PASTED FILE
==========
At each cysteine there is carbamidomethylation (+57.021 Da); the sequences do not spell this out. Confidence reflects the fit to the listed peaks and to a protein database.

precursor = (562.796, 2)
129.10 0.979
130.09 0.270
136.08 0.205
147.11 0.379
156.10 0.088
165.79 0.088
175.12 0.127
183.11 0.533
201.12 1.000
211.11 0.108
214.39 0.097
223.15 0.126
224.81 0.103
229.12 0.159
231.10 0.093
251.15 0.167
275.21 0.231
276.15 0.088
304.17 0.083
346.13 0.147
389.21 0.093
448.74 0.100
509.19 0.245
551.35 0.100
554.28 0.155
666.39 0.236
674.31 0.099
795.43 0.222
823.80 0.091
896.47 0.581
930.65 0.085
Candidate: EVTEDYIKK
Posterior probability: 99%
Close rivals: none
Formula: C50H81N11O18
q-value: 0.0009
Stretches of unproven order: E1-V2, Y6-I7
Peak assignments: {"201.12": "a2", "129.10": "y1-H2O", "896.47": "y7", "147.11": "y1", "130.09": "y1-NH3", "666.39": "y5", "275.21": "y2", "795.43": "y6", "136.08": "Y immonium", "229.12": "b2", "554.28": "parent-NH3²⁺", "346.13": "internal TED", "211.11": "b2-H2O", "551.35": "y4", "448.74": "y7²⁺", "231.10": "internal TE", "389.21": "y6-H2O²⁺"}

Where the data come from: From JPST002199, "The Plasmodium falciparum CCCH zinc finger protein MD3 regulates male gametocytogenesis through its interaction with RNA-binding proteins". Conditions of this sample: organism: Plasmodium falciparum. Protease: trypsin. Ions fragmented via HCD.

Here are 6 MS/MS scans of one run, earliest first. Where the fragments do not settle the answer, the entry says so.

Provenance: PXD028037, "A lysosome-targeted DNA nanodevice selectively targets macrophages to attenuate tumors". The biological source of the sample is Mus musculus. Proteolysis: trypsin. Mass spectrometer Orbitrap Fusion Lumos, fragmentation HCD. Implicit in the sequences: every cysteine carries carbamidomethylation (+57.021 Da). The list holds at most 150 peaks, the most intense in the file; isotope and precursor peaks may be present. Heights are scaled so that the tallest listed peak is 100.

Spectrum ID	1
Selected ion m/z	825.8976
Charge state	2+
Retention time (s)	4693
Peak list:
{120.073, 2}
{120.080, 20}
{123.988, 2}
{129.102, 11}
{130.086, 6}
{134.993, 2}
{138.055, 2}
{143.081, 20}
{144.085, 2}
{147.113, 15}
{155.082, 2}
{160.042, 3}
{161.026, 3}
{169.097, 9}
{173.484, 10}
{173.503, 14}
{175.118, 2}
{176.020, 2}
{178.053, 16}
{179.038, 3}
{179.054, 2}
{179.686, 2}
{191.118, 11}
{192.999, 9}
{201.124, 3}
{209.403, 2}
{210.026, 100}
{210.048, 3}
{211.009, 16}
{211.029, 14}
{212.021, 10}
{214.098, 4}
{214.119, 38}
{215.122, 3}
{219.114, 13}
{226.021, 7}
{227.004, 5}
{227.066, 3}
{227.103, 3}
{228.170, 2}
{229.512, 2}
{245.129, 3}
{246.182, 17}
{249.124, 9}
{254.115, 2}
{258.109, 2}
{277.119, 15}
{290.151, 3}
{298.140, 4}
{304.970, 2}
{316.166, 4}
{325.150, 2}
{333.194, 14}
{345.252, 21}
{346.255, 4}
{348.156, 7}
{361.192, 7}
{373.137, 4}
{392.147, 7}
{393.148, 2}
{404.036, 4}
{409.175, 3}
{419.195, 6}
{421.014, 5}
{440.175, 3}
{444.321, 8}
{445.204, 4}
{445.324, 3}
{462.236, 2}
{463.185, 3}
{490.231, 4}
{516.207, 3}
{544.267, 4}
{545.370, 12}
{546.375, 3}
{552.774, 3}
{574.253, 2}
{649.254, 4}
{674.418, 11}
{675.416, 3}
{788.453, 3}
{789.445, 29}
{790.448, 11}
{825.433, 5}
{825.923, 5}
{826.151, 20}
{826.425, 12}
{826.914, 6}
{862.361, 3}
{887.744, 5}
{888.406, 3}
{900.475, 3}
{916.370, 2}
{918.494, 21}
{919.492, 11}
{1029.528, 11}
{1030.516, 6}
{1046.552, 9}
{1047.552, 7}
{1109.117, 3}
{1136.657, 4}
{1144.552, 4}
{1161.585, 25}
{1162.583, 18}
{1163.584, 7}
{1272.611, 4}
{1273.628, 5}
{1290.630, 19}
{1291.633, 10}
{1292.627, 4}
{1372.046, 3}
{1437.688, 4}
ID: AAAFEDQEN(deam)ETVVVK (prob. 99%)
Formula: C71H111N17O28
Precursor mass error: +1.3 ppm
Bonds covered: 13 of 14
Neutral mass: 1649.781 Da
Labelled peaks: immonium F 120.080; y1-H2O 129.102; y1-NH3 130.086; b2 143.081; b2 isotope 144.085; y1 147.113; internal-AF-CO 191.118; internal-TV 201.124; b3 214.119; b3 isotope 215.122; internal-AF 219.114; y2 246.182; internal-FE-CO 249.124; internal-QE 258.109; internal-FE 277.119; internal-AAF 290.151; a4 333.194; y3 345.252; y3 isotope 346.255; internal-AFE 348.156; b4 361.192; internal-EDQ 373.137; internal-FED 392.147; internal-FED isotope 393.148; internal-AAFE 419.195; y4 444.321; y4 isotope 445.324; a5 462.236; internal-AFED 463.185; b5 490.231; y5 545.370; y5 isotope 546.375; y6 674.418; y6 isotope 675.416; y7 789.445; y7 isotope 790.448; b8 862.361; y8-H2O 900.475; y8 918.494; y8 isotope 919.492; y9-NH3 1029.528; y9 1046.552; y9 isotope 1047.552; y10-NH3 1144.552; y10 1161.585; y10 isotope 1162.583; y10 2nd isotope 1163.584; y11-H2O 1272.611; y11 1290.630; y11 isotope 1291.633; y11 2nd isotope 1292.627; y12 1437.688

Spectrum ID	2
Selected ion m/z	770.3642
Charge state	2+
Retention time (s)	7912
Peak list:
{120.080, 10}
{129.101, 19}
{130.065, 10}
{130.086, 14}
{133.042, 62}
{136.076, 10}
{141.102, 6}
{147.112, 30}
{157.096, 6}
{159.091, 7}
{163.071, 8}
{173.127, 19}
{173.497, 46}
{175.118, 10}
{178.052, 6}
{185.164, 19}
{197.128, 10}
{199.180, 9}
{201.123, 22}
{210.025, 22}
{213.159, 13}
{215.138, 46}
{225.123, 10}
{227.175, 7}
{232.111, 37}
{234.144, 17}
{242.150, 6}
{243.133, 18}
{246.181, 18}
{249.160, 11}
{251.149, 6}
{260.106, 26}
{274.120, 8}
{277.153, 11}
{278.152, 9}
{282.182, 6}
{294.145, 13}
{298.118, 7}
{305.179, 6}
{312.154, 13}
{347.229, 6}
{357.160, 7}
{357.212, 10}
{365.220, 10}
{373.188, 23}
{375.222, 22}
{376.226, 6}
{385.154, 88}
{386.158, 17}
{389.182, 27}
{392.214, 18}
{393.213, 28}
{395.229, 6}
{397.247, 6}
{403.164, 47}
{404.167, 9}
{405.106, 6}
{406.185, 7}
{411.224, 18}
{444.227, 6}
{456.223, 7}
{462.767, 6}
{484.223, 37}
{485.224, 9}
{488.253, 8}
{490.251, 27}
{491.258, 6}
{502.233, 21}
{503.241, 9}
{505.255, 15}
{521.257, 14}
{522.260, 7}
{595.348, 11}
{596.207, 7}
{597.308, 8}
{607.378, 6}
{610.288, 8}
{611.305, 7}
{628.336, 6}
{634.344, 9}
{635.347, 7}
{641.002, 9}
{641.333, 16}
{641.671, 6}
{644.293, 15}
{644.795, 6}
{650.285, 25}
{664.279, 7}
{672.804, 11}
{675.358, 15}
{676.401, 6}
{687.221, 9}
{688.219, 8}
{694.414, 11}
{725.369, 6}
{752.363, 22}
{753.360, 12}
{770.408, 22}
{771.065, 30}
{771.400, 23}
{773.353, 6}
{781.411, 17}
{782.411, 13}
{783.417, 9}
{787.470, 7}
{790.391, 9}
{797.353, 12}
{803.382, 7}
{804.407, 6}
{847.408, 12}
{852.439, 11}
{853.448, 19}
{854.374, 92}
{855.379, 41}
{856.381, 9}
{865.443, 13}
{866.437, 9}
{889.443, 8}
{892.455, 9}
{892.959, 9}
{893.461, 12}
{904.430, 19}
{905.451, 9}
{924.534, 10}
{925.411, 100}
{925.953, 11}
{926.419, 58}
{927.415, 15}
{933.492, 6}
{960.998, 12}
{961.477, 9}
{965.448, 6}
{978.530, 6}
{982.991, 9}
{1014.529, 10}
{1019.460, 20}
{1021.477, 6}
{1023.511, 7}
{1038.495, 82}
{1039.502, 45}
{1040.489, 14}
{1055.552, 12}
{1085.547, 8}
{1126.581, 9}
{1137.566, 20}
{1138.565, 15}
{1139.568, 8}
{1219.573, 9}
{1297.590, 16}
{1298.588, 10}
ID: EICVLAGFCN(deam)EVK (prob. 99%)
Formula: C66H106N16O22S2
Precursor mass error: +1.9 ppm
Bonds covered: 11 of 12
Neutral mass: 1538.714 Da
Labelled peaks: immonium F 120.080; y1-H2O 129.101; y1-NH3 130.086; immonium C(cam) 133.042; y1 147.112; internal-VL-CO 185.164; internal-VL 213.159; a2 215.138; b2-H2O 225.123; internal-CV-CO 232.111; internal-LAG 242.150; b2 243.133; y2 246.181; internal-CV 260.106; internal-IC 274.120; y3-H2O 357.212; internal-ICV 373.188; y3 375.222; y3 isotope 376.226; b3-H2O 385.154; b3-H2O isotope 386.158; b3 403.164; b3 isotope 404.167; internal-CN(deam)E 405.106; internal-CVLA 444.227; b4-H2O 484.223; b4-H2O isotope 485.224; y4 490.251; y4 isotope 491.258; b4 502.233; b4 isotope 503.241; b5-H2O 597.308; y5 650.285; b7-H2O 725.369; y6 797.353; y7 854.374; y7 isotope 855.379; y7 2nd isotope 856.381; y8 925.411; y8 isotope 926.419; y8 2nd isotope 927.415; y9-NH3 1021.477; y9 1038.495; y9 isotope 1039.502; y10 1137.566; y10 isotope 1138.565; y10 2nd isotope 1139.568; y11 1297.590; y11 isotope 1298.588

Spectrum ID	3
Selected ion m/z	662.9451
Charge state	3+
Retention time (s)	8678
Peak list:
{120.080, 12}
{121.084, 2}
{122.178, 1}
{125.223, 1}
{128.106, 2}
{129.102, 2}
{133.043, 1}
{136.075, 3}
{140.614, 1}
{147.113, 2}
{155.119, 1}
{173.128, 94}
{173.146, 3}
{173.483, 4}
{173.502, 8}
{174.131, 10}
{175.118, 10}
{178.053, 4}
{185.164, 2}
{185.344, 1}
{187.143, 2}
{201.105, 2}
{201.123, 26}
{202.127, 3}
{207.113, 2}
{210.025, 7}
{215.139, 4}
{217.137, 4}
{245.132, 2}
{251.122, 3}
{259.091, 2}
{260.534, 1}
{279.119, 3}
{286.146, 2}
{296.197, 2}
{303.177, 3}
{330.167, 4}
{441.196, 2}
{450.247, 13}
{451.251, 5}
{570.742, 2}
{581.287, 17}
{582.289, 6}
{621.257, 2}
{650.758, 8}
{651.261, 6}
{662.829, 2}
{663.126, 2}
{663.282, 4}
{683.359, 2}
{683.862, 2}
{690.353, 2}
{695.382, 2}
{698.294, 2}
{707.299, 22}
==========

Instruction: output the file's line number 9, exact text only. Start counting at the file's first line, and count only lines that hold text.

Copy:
175.12 0.127